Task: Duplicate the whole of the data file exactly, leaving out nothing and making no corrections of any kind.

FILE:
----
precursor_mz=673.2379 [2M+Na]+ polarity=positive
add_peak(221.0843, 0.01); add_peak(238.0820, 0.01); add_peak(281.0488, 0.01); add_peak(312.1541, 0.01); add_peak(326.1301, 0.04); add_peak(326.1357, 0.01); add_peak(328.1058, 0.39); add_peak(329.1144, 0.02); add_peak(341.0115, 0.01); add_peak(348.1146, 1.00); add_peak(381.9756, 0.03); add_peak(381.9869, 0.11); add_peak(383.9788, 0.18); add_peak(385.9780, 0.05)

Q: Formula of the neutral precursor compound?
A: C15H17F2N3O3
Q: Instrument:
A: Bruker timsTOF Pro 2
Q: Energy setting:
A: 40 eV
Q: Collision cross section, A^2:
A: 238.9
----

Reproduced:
precursor_mz=673.2379 [2M+Na]+ polarity=positive
add_peak(221.0843, 0.01); add_peak(238.0820, 0.01); add_peak(281.0488, 0.01); add_peak(312.1541, 0.01); add_peak(326.1301, 0.04); add_peak(326.1357, 0.01); add_peak(328.1058, 0.39); add_peak(329.1144, 0.02); add_peak(341.0115, 0.01); add_peak(348.1146, 1.00); add_peak(381.9756, 0.03); add_peak(381.9869, 0.11); add_peak(383.9788, 0.18); add_peak(385.9780, 0.05)

Q: Formula of the neutral precursor compound?
A: C15H17F2N3O3
Q: Instrument:
A: Bruker timsTOF Pro 2
Q: Energy setting:
A: 40 eV
Q: Collision cross section, A^2:
A: 238.9